Kharjaraho station. 9pm. Discussing amongst ourselves what is the best plan of action for finding a place to sleep with such late notice. As soon as we stepped off the train we were surrounded by 20 or more teenagers. They swamped us with offers for cheap hotels and because there were so many, it really was very cheap. We took two auto rickshaws (known as India's helicopters), to yogi lodge.
Yogi lodge was clean, cheap and accessible. We ate on the roof top where they had a special tandoor oven in which they cooked lots of different chicken dishes. I tried the butter chicken. Its very different to what we are used to. No where near as creamy and more complex spice mixes. We were approached by a young man named yogi who invited us to his table. He was from south Delhi and a label designer.
Yogi and his friends talked to us about lots of things from cricket to caste systems. These guys were pretty wealthy and were throwing around 1000rs notes like they were nothing. Rum after rum were delivered to our table free of charge as their guests. One of yogis friend who was not a Hindu explained the caste system to me.
The top caste are brahmins. They are the holy men and pilgrims who devote to god. Foreigners sit in this caste because we are usually white and rich comparatively. The next caste I can't remember the names but the one below are a warrior caste of which yogi and another of his friends belonged to. Under that are the business men and women followed by the servants and finally the bottom caste who clean toilets and other lowly jobs. I found it interesting how yogi could be so charming and friendly yet when his friend from a lower caste said something he didn't agree with he would tell him to shut up and the lower caste man would agree and apologize.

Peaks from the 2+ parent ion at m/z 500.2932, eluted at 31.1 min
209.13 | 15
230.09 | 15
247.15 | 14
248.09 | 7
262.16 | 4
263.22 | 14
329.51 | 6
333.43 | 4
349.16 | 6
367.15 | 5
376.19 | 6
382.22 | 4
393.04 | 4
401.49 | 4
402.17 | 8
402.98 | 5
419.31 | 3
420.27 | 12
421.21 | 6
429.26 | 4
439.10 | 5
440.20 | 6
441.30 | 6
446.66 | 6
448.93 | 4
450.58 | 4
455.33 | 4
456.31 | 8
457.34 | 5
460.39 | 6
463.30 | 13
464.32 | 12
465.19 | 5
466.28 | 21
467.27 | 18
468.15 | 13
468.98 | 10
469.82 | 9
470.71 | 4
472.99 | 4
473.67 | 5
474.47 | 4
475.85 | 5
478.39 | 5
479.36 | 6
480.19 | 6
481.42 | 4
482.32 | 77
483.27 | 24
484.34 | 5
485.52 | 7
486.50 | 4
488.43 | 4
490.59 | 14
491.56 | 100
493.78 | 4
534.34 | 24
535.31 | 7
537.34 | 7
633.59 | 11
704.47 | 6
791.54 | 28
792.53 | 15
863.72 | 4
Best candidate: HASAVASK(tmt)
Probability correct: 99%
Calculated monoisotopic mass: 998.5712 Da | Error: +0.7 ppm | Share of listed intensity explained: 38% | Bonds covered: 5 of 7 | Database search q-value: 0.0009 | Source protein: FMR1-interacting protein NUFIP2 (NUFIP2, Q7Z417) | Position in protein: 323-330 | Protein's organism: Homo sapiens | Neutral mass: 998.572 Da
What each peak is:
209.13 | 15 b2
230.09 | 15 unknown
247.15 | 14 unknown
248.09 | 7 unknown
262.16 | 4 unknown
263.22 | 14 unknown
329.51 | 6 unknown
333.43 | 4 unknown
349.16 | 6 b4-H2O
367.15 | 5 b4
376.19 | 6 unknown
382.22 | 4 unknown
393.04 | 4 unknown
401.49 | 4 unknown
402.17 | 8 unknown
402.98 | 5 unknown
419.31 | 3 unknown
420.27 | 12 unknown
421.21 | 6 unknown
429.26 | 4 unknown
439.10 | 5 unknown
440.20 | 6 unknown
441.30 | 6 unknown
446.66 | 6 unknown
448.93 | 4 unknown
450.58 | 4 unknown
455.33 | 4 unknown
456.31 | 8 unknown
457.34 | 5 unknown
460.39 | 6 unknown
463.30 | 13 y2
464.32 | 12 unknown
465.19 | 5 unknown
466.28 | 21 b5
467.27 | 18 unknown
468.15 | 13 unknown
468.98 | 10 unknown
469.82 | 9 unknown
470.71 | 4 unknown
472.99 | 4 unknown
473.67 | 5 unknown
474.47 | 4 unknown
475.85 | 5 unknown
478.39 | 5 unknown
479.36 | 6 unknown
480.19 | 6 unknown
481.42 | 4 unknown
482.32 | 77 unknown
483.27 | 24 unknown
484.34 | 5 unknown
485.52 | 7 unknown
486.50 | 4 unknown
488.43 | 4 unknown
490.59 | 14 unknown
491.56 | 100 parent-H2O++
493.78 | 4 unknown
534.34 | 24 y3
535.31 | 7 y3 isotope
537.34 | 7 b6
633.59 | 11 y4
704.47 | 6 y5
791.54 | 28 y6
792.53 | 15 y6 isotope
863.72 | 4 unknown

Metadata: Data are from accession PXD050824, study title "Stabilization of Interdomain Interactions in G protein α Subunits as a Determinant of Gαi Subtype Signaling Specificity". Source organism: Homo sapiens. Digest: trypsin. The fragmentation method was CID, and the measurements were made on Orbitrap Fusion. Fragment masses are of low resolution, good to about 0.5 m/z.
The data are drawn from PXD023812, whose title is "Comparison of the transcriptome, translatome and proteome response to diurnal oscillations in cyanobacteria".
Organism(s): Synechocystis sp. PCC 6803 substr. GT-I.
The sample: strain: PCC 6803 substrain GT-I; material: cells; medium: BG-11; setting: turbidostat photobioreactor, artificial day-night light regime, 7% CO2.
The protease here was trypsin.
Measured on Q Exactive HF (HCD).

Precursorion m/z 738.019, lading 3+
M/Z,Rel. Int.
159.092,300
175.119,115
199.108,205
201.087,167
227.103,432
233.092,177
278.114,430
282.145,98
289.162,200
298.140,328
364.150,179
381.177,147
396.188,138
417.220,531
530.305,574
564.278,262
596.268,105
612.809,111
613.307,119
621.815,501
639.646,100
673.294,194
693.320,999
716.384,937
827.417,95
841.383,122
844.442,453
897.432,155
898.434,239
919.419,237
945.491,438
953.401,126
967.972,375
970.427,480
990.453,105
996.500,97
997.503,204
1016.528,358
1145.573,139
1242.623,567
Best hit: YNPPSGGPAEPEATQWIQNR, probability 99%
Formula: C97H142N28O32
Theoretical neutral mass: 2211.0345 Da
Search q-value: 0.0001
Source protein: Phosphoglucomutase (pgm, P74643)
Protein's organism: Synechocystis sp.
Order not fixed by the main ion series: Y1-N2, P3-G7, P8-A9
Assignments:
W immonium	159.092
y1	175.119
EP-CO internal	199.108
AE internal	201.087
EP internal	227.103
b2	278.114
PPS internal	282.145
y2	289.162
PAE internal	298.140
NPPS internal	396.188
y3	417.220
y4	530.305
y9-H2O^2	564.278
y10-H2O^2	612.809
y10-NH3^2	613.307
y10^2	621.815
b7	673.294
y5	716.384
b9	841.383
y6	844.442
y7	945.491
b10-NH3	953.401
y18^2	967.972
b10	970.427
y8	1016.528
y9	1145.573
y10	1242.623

I have also heard stories that the bottom caste are sometimes known as untouchables and if you say... Hold a slum kids hand for instance, the brahmins will be offended and disgusted. Another odd story is the one about it being bad luck if an untouchable strolls past your car before a journey. The only way to remedy this bad luck is to buy said untouchable a pair of shoes. It is said that these people have rags for clothes but a great shoe collection.
Waking up with a hangover the following morning we explored the 11th century hindu temples dedicated to Shiva and ganesh which are home to the sexy Kama sutra statues. It began to rain so we went to seek refuge from the downpour in one of the temples. That night we went to an Italian restaurant and ate organic pizza. It was very expensive but very nice food and a clean European standards style restaurant.
The last day we visited the waterfalls about 20km away in a tuk tuk we hired for the day. Camille drove us for a while which she was very excited about. The waterfalls were incredible. So aggressive and powerful but beautiful and elegant at the same time. Monsoon is the best time to see them as the tide is so high. The water is 100m deep in some parts. Our guide was a friendly young chap in a jungle leopard print suit. Fantastic. We compared cotton shirts and joked about clothes. After the tour he gave us beedie cigarettes to try. They are a rolled up dried leaf from the trees that grow there. It was not to my taste. After stopping to teach a young farming boy some French words we got our driver to take us to the train station to board a train to Varanasi. Our driver was very sweet. He told us he had a great day coming with us and seeing temples and waterfalls, drinking chai and listening to us laugh. He finished by saying he wish he could come to Varanasi with us and wished us a safe journey.
Tip of the day - wear a poncho or rain jacket before it rains when you are still dry, not afterwards when you are drenched.